The conference room door opens unexpectedly and Majid Majidi walks out. Not hurriedly but with calm, easy steps. Something had gone wrong in an interview, some guess. Perhaps the famous Iranian director didn’t like a question, whispered one. A team goes after him in the lobby of Hotel Taj in Thiruvananthapuram and he comes back, looking as cool as ever, waiting for a question.
Majidi says he is tired watching movies at the ongoing International Film Festival of Kerala 2018. He is jury head of competition films and there are 14 of them. He likes watching them, he likes how the festival is organised, he says. But so far he has not been able to spot the crowd that the IFFK is known for, he says. “I have been watching movies with the jury and so not seeing the crowd. I’d like to go to theatres and watch movies with the crowd,” the director says.
Majidi’s film Muhammad: The Messenger of God, about the childhood of Prophet Mohammed, is also part of the festival. A movie that landed Majidi in a lot of trouble, but one that brought him a strong Indian connection through musician AR Rahman. Rahman composed for that and for his new one, Beyond the Clouds, which was shot in India. Quite a lot has already been said about the much-adored Iranian filmmaker’s Indian movie – the challenges he’s had here, the similarities between the two countries. “Cinema is cinema, wherever you make it,” is all he has to say about it now.
Majidi found actors from this country. He found Rahman. Rahman’s music, he has known before. He mentions Slumdog Millionaire, the movie that won the musician two Oscars 10 years ago. “And he is a Muslim, so he would be more familiar…” the sentence is left incomplete by the interpreter, but you can guess it is about the Muhammad: The Messenger of God. Rahman had, in fact, faced a fatwa by an Indian Muslim group for working in the controversial film. What’s ironic is that the film that faced opposition from Arab countries comes from a man who is such a strong believer that he had once withdrawn a film from a Danish film festival, protesting a newspaper in Denmark publishing cartoons satirising Prophet Muhammad.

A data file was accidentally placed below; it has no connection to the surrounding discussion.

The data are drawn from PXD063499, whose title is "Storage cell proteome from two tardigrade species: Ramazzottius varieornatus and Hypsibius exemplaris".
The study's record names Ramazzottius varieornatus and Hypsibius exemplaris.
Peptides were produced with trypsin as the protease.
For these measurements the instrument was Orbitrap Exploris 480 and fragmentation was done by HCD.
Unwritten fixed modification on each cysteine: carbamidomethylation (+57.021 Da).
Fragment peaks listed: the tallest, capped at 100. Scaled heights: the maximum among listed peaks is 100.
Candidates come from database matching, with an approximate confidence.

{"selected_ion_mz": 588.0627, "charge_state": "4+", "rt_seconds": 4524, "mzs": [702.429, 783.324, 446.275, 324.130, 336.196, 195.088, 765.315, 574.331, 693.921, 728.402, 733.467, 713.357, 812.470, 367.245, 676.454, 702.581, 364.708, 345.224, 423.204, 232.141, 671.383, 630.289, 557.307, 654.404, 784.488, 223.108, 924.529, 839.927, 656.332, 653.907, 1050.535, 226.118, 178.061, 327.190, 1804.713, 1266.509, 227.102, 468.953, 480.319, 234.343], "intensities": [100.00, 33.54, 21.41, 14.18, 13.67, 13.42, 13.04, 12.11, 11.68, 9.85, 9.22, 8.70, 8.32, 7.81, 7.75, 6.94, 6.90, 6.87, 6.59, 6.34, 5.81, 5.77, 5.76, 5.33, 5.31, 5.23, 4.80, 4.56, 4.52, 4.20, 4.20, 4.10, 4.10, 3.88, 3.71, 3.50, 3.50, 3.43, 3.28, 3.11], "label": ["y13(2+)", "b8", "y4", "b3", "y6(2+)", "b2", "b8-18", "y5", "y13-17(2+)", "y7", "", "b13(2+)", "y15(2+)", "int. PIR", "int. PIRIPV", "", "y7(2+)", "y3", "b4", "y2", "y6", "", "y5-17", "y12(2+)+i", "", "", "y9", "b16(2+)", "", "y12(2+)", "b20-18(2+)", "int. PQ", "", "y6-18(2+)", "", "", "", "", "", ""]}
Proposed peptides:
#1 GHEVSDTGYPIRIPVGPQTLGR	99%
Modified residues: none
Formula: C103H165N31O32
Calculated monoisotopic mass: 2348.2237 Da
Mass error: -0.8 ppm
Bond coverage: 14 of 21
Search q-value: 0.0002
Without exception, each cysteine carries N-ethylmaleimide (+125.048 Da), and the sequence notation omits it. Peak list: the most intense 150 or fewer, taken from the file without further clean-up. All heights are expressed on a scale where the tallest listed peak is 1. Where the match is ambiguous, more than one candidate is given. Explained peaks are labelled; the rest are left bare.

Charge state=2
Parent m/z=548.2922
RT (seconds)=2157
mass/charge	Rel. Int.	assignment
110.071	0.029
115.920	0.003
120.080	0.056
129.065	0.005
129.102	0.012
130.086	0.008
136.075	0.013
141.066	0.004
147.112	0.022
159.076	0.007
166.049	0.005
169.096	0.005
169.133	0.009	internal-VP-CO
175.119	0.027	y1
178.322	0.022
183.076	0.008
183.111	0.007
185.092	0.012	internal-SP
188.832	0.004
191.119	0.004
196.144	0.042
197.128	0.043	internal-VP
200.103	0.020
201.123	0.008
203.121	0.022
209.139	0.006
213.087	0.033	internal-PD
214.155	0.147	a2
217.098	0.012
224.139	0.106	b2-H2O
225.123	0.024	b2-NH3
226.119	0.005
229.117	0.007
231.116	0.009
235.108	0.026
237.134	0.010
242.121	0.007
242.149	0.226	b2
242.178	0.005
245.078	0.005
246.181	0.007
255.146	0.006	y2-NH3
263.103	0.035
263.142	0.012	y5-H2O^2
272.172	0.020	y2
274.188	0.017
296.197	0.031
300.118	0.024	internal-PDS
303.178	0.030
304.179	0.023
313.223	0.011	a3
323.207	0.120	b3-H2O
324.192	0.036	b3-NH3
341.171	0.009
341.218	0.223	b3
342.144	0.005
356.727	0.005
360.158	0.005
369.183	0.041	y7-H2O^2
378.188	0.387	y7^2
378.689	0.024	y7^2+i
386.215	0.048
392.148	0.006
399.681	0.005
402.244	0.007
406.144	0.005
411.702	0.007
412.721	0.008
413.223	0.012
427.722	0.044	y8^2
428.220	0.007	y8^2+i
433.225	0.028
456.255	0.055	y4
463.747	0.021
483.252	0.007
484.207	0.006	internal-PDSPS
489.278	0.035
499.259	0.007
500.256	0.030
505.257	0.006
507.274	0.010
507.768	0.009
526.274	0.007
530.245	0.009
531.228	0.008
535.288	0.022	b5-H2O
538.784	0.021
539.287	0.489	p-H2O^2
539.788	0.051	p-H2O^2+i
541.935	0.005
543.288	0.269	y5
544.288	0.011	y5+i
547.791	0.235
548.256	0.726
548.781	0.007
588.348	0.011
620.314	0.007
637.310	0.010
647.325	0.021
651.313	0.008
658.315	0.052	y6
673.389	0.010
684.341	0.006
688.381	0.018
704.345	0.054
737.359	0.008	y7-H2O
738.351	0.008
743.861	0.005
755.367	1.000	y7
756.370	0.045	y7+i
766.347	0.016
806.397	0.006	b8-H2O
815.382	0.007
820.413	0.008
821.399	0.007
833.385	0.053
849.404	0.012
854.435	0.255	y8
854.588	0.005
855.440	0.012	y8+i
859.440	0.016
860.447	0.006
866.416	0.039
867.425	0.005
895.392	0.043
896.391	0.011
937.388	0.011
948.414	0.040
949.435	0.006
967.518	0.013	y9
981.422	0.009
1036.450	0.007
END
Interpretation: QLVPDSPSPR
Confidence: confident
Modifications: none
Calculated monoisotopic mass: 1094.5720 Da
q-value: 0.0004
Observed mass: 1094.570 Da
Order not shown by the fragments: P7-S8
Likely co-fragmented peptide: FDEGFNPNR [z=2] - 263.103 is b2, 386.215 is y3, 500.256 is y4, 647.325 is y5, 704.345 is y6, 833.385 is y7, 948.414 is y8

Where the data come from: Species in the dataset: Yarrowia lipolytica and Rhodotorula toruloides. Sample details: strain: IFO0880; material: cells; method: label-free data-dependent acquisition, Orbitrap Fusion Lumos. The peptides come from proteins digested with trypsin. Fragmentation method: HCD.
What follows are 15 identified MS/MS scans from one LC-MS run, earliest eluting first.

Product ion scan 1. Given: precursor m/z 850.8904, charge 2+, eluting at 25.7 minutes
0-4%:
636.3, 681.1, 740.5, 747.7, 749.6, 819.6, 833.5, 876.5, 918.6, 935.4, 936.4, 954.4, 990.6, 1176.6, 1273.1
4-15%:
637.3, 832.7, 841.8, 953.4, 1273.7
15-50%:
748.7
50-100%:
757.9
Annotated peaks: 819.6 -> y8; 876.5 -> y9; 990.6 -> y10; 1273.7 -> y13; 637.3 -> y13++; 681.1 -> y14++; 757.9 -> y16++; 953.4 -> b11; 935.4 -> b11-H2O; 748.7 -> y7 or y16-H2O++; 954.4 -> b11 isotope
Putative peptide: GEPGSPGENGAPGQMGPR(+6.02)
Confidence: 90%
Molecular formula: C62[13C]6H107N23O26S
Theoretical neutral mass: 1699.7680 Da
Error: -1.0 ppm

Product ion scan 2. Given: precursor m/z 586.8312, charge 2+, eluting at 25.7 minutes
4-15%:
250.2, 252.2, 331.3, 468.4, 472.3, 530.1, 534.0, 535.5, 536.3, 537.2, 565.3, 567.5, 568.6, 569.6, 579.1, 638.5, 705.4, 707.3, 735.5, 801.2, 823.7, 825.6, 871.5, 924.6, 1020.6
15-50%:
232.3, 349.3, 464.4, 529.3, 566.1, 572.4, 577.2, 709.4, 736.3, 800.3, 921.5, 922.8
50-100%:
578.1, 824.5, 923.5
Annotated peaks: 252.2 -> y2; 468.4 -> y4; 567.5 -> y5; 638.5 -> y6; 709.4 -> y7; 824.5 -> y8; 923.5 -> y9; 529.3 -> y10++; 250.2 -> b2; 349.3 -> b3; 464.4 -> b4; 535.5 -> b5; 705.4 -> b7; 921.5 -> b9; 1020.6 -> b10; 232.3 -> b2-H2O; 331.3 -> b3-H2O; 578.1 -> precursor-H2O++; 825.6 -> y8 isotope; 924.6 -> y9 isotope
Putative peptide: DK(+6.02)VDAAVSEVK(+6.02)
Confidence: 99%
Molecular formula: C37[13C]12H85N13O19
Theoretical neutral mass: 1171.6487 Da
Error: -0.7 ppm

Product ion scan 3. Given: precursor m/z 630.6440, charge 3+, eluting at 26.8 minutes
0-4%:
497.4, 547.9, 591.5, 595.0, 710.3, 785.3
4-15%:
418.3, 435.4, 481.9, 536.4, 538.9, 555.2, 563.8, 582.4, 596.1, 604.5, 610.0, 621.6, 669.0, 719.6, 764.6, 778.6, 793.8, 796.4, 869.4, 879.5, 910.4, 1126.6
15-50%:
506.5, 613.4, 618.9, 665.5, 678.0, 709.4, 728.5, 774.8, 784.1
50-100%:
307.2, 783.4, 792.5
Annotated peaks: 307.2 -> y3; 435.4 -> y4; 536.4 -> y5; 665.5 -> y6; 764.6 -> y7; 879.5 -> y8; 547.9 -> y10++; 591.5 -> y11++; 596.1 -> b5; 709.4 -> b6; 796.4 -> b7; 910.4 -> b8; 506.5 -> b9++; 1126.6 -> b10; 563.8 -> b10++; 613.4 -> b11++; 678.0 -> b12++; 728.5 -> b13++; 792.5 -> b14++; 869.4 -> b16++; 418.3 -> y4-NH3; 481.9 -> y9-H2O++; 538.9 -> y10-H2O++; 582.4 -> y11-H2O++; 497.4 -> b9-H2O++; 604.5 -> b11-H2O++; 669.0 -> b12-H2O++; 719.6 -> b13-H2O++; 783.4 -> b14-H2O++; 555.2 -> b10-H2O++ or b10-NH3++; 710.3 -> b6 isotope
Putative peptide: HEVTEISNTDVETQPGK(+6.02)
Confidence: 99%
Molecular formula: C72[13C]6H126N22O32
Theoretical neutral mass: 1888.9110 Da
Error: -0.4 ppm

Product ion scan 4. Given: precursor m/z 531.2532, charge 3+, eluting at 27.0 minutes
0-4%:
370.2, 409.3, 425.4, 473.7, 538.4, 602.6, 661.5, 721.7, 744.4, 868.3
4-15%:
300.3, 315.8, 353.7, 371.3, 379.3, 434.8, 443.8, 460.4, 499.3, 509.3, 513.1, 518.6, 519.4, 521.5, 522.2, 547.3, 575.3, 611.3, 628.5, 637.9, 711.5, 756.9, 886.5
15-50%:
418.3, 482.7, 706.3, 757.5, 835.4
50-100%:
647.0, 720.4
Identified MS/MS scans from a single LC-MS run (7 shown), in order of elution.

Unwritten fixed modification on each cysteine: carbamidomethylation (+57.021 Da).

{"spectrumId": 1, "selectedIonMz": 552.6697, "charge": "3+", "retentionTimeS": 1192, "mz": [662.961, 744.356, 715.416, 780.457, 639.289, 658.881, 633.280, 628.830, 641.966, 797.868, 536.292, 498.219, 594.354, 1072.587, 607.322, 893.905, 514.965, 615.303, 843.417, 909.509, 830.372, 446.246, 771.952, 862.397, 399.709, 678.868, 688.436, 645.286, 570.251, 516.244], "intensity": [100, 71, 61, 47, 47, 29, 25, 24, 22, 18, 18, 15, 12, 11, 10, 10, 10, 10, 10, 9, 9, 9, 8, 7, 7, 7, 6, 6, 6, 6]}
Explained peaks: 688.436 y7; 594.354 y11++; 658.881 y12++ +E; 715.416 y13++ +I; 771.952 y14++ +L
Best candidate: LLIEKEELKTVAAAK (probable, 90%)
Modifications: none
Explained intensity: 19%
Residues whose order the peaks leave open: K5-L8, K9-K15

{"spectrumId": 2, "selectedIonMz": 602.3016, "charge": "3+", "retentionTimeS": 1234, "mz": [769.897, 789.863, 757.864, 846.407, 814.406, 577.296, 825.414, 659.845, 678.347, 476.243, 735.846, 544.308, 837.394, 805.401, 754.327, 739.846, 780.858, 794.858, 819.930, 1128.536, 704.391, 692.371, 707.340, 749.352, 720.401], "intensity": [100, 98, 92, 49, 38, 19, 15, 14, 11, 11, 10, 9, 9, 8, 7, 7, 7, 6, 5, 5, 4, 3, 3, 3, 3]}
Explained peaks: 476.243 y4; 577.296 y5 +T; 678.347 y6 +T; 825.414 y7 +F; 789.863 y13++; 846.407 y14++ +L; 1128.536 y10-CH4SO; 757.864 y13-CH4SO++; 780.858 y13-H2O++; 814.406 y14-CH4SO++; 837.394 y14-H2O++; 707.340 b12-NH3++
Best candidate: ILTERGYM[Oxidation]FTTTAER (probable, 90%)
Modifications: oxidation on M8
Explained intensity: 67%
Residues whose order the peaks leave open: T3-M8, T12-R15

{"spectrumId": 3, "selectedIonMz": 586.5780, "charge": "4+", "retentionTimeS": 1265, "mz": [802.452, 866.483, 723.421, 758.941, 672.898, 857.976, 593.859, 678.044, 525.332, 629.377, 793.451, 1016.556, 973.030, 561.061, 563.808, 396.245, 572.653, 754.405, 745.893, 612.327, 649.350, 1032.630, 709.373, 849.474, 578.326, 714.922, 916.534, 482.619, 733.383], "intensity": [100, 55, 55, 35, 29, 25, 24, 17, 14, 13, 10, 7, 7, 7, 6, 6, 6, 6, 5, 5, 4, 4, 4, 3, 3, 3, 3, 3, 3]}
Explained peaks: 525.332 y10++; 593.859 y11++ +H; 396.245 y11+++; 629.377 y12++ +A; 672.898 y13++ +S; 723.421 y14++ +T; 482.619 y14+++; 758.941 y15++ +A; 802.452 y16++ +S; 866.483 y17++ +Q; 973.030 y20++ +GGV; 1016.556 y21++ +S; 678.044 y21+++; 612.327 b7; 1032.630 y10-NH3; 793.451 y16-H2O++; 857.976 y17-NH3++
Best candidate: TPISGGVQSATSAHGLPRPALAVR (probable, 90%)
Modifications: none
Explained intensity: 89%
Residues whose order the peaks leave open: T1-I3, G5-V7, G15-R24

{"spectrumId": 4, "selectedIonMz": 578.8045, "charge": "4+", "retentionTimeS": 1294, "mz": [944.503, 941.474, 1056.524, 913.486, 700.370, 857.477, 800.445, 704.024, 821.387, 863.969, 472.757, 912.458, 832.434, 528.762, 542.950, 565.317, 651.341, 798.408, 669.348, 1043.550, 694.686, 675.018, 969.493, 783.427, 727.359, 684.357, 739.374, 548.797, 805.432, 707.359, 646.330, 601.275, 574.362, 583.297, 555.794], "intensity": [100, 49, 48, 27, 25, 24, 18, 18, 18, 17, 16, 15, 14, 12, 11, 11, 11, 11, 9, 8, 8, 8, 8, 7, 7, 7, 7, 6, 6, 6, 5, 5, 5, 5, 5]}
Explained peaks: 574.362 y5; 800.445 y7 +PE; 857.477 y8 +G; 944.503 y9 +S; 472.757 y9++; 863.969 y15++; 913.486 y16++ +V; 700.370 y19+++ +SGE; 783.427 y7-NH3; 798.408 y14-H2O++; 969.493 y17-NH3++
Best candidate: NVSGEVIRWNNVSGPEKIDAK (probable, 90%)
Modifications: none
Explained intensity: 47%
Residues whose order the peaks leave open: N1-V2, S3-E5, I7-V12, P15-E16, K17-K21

Still from Muhammad: The Messenger of God
Many had a problem with the film for it goes against the Islamic way of not depicting an image of God. Majidi had reportedly respected this belief and never showed Prophet Muhammed’s face in the film. He doesn’t want to use the word religion but humanity. “God has given us so many senses. It is not good to call it religion. Everybody has it,” he says.
This is perhaps the first time he landed in any sort of trouble for his film. Unlike quite a few of his contemporaries who face long bans or exiles for making the films they do. Jafar Panahi, for example, who faces a 20-year ban. Or Bahman Farmanara, who is also part of the IFFK, and couldn’t at one point leave the country because of a film he made.
The difference is, Majidi stays clear of politics in his movies. “Politics is like the newspaper. You cannot put yesterday’s news out today,” is his vague answer. He is not against politics, no, he makes that clear. Women too are represented in his films “according to our culture”, he says, while asserting there are “no such issues in women working in films”. Even there, he stays clear of the politics of wearing the veil, or touching a strange man playing a son or a husband in films.
Majidi’s movies are more personal. Children of Heaven, that everyone so lovingly remembers 20 years after its making, is a simple tale of a brother and sister and a pair of shoes. Colour of Paradise, another acclaimed movie, is about a blind boy and a father who’s ashamed of him. Curious, we ask Majidi about his own childhood. We don’t get the information we seek. Majidi’s interpreter tells us about the director beginning to act in his childhood, mostly in theatre, and moving on to cinema after that.
In another interview, much before, Majidi had spoken of not telling his dad about acting, lying to him and sneaking around him. He had felt bad when his father suddenly passed away, believing his lies. The movie Children of Heaven, he says now, is a dedication to all fathers.